As the Manubolu Court pointed out, provisions for telephonic warrants have been in place for decades.  It does not create exigent circumstances for the U.S. Attorney’s Office to choose not to use them, instead favoring more time-consuming procedures in formulating its warrant policies, and failing to make AUSA’s available to render timely advice to law enforcement.  Oh sure, Manubolu is a federal case, so it doesn’t matter that the State pulls the same stunt, choosing not to create expedited warrant procedures for such circumstances, instead relying on a process that will almost certainly continue to weigh in its favor in exigent circumstances analyses in Maine courts. Right? But who is the higher authority when it comes to interpreting the demands of the U.S. Constitution – a state court or a federal court?  Well, a federal court has spoken, and that federal court has said, in so many words, “Get off the dime. Take your thumb off the scale.”  And that same federal court has warned Maine police officers, it is not reasonable to continue to act in reliance on a state statute or a Law Court case passing on the constitutionality of a particular practice once the U.S. Supreme Court has made clear that the practice violates the U.S. Constitution. Now that the cozy little circle has been pierced, intruded upon by a federal judge who has called-out the local emperor’s nudity, will there be any difference going forward?  Will law enforcement continue to look for the easy way out, always as a matter of first resort, confident that their claimed good reason will fly with courts reluctant to risk serious crime going unpunished if the evidence gets suppressed?   Or will law enforcement be pushed to comply with the constitution’s demands, by judges less willing to indulge post-hoc rationalizations, more willing to say: “You had no good reason, for taking the easy way out.”?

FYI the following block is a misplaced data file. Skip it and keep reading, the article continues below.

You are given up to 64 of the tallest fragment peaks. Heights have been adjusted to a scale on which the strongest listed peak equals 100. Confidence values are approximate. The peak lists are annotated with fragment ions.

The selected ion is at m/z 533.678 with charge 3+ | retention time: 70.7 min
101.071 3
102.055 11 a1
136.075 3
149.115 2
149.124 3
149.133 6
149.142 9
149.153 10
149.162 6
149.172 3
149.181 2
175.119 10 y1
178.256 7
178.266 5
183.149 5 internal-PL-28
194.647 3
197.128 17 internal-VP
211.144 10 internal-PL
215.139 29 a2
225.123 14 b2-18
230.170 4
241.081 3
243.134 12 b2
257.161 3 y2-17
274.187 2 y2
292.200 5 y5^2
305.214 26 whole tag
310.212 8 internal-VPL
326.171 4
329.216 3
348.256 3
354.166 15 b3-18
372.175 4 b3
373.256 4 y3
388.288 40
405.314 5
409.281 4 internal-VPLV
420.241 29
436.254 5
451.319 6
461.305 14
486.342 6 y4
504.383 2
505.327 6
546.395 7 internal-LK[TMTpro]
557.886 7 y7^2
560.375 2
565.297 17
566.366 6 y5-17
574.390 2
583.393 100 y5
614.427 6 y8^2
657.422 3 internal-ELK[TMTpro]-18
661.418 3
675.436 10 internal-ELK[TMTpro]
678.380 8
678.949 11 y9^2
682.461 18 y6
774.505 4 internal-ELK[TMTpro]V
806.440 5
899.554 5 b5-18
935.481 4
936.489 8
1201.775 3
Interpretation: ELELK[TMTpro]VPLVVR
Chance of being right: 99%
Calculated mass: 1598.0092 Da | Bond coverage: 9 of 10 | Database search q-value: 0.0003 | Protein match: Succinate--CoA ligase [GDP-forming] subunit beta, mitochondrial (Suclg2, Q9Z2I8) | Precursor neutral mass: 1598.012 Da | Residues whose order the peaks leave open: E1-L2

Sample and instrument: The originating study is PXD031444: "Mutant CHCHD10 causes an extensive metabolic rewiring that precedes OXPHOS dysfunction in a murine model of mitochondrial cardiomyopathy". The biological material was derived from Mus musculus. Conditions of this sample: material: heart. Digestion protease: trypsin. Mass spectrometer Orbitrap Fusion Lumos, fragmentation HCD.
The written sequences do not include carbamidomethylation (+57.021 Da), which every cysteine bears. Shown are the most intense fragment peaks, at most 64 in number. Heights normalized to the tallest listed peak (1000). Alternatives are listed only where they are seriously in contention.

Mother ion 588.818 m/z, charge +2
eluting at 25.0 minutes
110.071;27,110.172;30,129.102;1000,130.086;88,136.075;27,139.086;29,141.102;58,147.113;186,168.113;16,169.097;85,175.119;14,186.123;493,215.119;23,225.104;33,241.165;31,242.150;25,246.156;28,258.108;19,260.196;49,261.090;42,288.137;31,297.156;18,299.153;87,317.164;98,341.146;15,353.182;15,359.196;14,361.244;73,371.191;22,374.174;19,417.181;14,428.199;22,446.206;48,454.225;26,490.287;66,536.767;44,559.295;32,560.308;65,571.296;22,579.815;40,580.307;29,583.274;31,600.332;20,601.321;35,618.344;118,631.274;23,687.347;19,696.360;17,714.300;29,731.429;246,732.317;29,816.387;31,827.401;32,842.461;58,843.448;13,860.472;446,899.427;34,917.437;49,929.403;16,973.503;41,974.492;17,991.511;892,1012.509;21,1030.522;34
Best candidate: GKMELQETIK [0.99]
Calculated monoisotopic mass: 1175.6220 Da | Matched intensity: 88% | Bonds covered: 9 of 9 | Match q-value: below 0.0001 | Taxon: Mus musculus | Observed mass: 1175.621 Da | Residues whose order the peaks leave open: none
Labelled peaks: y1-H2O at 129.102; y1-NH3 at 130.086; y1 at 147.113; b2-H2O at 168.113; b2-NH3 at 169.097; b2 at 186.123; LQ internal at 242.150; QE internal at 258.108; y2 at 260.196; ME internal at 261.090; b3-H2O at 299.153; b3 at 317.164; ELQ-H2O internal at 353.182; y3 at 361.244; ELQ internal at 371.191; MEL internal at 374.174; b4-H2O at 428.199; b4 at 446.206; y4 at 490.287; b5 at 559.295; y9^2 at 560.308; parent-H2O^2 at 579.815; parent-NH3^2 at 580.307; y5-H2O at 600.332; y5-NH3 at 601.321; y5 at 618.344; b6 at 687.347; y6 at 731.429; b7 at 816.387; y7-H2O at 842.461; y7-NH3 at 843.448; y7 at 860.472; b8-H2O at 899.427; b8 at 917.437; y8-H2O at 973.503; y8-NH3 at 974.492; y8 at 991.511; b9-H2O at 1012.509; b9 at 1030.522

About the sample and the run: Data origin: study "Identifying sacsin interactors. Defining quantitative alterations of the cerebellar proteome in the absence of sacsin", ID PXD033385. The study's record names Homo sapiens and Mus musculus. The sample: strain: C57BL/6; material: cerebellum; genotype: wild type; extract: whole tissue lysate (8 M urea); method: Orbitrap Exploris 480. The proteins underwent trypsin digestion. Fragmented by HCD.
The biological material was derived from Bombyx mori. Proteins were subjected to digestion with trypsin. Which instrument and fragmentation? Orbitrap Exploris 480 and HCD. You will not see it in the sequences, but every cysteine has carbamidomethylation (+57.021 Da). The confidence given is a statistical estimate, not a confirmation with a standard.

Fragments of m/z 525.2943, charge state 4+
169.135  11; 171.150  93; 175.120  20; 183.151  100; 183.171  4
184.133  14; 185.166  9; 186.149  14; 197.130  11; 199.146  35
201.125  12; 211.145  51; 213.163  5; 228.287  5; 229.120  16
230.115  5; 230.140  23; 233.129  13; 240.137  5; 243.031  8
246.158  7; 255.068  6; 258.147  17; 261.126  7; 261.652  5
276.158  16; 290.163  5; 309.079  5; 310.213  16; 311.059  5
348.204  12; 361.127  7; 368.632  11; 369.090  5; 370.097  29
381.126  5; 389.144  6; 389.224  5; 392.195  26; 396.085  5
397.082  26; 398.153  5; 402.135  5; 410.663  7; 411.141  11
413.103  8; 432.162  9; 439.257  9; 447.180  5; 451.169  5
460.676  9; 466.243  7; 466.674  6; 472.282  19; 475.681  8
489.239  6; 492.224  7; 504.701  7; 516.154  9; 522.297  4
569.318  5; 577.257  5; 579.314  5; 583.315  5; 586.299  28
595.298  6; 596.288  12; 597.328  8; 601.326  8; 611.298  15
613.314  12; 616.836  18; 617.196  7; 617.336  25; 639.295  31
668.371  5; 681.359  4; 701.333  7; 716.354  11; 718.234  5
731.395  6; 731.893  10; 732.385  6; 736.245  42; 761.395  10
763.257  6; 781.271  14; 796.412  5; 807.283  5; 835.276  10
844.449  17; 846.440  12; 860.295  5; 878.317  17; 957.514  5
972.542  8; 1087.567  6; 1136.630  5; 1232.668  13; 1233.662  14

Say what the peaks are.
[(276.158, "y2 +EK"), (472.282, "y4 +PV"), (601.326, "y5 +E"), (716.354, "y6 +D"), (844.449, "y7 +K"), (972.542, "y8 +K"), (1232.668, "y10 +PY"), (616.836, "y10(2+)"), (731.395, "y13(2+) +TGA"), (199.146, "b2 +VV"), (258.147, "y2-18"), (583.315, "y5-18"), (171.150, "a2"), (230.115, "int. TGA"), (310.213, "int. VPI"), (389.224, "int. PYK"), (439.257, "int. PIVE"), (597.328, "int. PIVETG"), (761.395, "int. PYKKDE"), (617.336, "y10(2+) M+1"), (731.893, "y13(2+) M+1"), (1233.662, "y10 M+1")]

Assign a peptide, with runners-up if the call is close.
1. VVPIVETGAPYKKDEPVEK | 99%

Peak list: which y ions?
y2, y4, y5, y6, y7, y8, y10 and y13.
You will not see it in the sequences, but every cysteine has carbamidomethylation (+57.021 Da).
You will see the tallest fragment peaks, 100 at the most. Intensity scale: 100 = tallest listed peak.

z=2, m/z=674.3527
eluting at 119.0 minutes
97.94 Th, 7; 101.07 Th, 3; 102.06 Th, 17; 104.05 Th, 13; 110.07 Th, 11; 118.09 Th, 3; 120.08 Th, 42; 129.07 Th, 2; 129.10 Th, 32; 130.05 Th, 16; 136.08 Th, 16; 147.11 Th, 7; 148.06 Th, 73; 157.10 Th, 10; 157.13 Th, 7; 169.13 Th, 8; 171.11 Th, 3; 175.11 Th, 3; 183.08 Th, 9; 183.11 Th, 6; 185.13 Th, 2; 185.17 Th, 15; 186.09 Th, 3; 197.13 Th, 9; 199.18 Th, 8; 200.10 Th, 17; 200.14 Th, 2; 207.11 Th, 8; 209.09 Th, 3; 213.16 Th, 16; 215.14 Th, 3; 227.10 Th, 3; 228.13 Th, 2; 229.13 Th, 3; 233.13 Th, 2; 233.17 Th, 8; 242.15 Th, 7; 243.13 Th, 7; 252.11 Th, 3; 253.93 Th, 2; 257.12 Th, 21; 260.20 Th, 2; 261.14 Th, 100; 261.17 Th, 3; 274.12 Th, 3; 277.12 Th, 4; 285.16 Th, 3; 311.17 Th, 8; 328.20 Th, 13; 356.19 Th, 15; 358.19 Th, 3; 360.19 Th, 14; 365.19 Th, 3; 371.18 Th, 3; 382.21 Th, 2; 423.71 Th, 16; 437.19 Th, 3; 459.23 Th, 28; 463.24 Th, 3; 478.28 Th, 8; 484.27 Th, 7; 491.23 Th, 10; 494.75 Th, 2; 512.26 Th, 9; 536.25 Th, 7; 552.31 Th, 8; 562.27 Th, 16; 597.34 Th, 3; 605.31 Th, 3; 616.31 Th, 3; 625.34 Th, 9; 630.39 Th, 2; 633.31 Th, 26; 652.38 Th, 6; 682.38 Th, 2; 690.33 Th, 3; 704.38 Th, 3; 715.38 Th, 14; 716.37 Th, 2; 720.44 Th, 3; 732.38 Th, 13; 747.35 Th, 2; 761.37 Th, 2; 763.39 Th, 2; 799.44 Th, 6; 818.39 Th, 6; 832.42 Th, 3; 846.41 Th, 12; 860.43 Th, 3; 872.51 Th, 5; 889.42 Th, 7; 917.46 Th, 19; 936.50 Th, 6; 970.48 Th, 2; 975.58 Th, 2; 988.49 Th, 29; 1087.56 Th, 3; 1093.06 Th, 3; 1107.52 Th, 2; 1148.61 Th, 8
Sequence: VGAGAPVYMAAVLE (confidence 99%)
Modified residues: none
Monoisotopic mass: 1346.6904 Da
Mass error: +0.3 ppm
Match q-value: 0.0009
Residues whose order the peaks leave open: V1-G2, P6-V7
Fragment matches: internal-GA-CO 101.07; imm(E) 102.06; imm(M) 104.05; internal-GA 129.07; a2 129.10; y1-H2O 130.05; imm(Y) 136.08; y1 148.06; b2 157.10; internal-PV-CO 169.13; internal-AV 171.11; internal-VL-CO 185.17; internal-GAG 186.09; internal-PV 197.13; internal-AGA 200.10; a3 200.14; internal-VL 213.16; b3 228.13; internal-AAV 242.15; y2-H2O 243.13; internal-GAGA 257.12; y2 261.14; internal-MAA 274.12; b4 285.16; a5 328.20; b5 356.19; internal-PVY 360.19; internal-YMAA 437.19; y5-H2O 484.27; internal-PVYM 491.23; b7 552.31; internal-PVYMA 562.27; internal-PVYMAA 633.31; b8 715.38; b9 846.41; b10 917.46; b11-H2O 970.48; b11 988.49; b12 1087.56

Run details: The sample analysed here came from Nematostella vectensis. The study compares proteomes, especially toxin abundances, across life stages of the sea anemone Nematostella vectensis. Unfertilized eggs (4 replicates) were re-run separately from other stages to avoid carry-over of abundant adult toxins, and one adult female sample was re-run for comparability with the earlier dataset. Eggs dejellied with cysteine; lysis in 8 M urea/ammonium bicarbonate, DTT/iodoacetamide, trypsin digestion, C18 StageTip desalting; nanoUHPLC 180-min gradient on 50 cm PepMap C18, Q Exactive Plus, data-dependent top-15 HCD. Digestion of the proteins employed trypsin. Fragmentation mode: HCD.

Ya, I’m not optimistic, either.